AVIJIT SINHA, TT, Siliguri, May 19: The Trinamul wave that roared across south Bengal in previous elections today swept the north, bringing to the party’s kitty 24 of the 54 seats in a region that traditionally housed Left and Congress strongholds.
The reason for Mamata’s success in north Bengal are several, according to party leaders and political observers. They said Mamata chose to nurture north Bengal, where people had for a long time felt that previous Left governments in Calcutta had not cared for the region.
North Bengal has seven small districts that count 54 Assembly seats in total, significantly lesser than the 240 Assembly constituencies in the south. In the 2014 Lok Sabha elections, Trinamul had led in eight Assembly segments.
Among the steps Mamata took were her frequent trips to the region, coupled with the creation of a north Bengal development department to which Rs 1,800 crore was allocated for infrastructure projects in five years.
“Didi created a separate department for north Bengal, established a mini-secretariat and repeatedly visited the districts. No other chief minister has done this,” said Gautam Deb, the north Bengal development minister who retained his seat with over 23,000 votes.
In her election campaigns Mamata repeatedly stressed the number of times she had visited north Bengal and appealed to voters to give her a chance to serve them.
Deb said north Bengal residents no longer felt deprived by the government.
Although Mamata’s nominee Bhaichung Bhutia lost from the Siliguri seat, the party had reasons to smile today.
Out of the nine Assembly seats in the tea garden belt, Trinamul won four for the first time making its presence felt. This when Trinamul does not have a strong trade union presence in the tea belt.
A slew of measures taken by the government such as subsidised food grains for the closed tea garden workers, revision of wages for the garden labourers and setting up of a separate tribal welfare department helped Trinamul in Jalpaiguri and Alipurduar, both with sizeable tribal populations.
“During Left rule, the wage hike would be a mere Rs 5-7 every three years, but Didi increased it by Rs 27. This had a clear impact,” said a Trinamul source.
A senior Trinamul leader in Jalpaiguri said the support of the Akhil Bharatiya Adivasi Vikas Parishad, an apolitical outfit with clout in the tea tribal belt, also helped the ruling party. “The Adivasi Vikas Parishad issued a call in our favour,” he said.
Trinamul won four seats in the newly-created district of Alipurduar, eight in Cooch Behar and six in Jalpaiguri.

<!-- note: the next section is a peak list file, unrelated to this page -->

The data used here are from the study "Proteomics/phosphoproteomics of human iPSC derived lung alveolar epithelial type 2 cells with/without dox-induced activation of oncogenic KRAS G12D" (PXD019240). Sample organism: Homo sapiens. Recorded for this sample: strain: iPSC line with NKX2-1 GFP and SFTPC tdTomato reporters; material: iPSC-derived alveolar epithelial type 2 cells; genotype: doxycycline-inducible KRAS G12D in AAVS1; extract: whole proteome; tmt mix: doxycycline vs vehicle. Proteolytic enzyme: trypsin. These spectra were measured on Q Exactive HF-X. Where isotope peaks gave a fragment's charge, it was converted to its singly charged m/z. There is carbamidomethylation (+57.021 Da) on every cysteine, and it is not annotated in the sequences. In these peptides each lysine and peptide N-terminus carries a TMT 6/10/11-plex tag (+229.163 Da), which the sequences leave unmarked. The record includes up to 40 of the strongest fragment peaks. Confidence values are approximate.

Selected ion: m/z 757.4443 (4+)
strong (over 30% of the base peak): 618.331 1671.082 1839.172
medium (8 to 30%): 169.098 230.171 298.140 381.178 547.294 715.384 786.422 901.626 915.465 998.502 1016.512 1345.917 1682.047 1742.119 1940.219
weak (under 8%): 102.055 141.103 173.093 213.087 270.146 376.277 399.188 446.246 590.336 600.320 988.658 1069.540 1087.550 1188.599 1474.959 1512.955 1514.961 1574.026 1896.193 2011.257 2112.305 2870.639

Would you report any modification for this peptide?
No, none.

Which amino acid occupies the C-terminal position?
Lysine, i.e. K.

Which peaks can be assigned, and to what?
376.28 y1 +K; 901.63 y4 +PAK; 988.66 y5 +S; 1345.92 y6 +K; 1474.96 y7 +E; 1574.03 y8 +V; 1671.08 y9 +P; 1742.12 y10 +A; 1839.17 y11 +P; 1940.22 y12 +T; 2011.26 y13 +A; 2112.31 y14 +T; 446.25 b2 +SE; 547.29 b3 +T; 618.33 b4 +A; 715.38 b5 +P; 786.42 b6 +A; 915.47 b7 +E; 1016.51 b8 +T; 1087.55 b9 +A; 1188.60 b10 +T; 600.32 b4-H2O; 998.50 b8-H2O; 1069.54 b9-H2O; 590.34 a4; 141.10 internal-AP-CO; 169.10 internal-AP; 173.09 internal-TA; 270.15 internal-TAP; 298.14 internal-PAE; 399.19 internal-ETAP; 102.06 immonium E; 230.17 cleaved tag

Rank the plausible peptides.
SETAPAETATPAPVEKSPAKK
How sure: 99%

According to sources, the “friendly fights” between the Congress and the Left parties in Murshidabad had a ripple effect in the north districts where the CPM’s junior partners, the Forward Bloc and the RSP, have a sizeable presence.
“The alliance was between the CPM and the Congress, not with us,” said a senior RSP leader, making it clear that his party was not on the same page as the CPM on making a one-to-one fight with Trinamul in majority of the seats.
“Though our senior leaders gave the call, our allies did not listen. We will raise this in our performance report,” said a CPM leader from Jalpaiguri, where the Left could not win a single seat.
“In Cooch Behar district, where Trinamul secured eight of the nine seats, the support base of the Left and Congress had declined to the bare minimum. The trend of a sweep was evident after the 2014 Parliament elections when Trinamul secured leads in eight of the nine Assembly segments. A similar trend was seen in Jalpaiguri in 2014 when Trinamul, despite losing to the Left in the 2013 panchayat polls of the district, could secure the Lok Sabha seat,” a political observer said.
A senior CPM leader, when asked about their shortcomings, said the alliance did not work at all levels in Cooch Behar, Jalpaiguri, Alipurduar and North Dinajpur. “Also, there were inner differences among our allies, particularly with the RSP and the Forward Bloc in Cooch Behar,” he said.
“We are yet to analyse the results in a comprehensive manner but considering the trends, we apprehend that in many seats, the Congress leaders could not get their entire support base on board to vote for the Left candidates,” the CPM leader added. “But we could get all our votes to favour the Congress which helped the party retain 16 of the 17 seats it had won in 2011,” he added.
“Had the alliance worked in a full-fledged manner, the results would have been favourable for us like it happened in Malda and Darjeeling districts,” the CPM leader said.
Trinamul, however, had to face loss of seats in South Dinajpur where the party’s tally reduced to two seats from five that the party had won in 2011. This time, the Left-Congress alliance managed to bag four seats, including seats of three standing MLAs and most prominent leaders of the district.